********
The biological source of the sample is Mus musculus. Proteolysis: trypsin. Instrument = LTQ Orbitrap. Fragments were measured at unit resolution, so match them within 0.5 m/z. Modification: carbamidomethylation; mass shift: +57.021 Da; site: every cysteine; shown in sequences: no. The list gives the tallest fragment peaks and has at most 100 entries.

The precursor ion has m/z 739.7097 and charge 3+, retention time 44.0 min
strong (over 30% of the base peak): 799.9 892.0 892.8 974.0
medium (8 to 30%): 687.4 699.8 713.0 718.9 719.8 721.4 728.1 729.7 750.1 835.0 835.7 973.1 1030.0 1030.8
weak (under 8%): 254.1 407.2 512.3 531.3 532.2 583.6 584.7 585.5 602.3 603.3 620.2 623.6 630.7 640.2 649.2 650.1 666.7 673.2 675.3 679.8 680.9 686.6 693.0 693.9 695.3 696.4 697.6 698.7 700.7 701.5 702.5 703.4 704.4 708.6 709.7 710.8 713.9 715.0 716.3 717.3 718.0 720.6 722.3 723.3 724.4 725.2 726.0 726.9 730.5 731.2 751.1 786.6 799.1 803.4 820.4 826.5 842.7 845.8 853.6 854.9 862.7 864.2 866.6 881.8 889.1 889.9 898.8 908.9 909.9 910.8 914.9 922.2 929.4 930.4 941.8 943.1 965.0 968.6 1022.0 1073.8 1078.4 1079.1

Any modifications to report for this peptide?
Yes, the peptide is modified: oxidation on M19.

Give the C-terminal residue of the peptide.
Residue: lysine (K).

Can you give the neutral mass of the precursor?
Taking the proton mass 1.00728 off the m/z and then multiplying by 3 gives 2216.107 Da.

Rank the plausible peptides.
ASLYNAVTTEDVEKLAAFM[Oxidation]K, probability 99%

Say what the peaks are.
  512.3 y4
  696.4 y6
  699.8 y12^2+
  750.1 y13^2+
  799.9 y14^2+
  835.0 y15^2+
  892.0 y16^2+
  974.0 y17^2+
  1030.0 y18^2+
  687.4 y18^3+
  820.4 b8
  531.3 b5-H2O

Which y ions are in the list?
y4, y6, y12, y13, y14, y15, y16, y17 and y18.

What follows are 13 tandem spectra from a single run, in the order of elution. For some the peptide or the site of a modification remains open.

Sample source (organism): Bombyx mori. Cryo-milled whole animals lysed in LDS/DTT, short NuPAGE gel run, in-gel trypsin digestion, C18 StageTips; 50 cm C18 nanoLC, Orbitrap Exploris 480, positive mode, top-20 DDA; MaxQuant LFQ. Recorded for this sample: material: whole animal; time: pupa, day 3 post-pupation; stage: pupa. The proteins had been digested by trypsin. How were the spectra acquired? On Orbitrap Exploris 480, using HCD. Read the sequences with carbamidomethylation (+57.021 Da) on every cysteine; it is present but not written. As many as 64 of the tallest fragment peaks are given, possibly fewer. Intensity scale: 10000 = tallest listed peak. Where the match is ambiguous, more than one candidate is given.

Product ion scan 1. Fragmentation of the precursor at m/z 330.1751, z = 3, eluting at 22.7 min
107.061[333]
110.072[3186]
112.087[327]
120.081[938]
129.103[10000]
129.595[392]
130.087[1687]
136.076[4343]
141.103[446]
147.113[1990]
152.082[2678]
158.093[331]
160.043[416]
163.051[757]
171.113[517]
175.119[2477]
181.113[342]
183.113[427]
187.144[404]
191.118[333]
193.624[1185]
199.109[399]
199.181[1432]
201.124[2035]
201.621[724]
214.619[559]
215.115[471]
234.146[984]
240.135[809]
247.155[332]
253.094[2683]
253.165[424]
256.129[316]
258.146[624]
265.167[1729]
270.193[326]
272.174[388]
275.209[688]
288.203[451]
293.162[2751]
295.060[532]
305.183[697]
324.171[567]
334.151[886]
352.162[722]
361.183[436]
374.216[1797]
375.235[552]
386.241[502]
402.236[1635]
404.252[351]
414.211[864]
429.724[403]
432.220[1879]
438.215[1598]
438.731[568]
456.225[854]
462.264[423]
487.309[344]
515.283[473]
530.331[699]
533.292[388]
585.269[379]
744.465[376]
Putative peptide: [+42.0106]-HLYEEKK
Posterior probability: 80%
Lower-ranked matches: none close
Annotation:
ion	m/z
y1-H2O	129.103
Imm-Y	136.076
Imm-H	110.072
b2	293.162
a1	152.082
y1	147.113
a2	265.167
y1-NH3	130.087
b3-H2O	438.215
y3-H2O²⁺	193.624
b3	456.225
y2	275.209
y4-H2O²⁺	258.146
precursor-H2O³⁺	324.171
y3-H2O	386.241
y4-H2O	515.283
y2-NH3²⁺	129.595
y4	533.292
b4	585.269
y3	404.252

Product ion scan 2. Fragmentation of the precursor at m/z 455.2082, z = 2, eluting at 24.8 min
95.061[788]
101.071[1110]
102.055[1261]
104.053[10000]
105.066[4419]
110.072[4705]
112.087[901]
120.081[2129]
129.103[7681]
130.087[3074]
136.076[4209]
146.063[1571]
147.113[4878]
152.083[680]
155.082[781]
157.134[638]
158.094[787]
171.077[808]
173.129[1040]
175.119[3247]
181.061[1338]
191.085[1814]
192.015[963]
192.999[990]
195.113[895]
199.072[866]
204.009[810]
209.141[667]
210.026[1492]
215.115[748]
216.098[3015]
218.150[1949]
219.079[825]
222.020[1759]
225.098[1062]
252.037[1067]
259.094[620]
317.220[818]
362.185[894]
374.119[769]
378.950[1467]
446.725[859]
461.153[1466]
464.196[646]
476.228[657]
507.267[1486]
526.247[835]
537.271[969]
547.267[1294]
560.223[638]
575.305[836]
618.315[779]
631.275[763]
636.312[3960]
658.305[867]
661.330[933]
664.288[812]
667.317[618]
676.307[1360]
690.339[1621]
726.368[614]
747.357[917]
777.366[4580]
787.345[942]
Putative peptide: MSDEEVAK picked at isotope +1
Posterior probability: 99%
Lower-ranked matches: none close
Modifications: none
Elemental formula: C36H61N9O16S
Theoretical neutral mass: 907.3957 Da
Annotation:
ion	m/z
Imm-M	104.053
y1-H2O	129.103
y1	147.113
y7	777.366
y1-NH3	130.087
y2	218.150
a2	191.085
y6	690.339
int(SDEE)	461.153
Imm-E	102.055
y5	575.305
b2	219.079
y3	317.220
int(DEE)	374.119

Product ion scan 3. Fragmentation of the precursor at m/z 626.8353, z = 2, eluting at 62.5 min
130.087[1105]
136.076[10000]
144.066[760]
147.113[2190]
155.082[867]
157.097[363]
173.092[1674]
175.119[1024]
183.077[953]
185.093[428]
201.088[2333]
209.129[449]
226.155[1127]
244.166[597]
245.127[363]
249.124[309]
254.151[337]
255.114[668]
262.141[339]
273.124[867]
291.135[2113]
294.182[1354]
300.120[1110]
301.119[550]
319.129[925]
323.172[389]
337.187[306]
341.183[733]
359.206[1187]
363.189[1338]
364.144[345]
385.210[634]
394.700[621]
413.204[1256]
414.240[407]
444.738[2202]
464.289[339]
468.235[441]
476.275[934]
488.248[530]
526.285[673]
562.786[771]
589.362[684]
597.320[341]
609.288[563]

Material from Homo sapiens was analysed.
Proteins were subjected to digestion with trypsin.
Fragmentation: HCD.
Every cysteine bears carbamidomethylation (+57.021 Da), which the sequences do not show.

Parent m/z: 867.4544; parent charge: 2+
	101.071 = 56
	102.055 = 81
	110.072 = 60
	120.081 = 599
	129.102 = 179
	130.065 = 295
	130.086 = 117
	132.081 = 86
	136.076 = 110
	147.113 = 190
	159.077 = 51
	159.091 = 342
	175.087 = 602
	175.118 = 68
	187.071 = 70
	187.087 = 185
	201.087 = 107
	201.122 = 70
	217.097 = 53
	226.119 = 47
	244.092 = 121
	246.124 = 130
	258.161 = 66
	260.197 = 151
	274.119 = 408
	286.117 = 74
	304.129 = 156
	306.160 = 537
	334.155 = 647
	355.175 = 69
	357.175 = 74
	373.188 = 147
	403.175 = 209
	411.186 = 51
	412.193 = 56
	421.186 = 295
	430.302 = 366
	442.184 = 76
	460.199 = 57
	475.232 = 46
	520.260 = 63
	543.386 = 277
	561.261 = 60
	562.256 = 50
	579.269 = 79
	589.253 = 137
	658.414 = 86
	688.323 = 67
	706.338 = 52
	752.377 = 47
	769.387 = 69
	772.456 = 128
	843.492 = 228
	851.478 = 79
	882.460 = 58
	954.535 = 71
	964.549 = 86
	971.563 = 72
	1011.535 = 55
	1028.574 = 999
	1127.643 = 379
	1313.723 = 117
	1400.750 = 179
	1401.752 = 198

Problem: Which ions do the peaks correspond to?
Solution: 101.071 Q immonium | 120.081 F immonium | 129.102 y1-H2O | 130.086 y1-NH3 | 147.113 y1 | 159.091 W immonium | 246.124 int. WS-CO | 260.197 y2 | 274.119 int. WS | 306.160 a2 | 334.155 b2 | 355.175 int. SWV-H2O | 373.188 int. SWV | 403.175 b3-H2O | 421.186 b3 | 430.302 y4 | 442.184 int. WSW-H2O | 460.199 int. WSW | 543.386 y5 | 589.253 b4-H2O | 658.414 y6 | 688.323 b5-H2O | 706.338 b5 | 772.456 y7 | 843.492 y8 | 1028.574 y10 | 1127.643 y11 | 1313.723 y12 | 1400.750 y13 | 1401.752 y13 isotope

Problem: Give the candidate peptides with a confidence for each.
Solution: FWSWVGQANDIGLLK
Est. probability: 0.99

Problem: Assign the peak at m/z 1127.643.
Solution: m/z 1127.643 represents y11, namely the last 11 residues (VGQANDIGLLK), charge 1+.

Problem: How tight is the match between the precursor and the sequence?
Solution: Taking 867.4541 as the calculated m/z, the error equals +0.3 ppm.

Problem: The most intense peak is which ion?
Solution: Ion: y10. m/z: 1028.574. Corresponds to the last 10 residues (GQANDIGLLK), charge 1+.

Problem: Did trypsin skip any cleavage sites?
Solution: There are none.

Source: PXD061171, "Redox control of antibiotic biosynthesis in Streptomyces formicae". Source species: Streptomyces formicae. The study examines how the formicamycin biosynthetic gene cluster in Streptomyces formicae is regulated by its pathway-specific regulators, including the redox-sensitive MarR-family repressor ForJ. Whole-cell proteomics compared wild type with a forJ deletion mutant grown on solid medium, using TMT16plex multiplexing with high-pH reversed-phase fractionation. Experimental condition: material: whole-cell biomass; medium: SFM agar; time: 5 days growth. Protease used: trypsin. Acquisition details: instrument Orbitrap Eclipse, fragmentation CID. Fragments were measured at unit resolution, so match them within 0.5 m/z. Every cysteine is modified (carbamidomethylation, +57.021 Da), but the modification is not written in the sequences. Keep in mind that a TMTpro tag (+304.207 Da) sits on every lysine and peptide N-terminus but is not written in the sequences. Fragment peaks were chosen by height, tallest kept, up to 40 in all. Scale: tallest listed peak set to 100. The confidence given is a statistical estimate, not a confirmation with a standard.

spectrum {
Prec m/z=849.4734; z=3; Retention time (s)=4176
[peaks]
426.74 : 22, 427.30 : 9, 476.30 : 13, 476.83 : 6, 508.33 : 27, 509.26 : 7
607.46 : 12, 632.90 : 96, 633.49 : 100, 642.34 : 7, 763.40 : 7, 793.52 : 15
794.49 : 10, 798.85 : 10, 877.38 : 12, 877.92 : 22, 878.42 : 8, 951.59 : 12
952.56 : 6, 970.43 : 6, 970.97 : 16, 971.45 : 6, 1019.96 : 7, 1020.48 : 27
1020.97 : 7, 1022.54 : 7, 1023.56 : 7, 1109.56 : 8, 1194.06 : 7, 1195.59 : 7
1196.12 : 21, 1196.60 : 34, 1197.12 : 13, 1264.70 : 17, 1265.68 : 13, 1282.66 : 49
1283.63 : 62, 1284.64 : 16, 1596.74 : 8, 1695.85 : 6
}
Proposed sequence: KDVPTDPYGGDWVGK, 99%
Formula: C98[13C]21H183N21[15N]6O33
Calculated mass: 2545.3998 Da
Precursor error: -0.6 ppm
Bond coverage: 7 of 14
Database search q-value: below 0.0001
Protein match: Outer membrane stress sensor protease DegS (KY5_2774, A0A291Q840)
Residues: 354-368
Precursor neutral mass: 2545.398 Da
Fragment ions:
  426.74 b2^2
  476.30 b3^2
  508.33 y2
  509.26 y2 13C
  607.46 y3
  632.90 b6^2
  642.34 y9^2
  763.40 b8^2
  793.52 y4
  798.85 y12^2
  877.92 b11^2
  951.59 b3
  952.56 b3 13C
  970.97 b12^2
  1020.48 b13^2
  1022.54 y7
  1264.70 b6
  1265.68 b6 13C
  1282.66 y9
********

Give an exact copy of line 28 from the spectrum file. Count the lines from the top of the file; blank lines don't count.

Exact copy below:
y4, y6, y12, y13, y14, y15, y16, y17 and y18.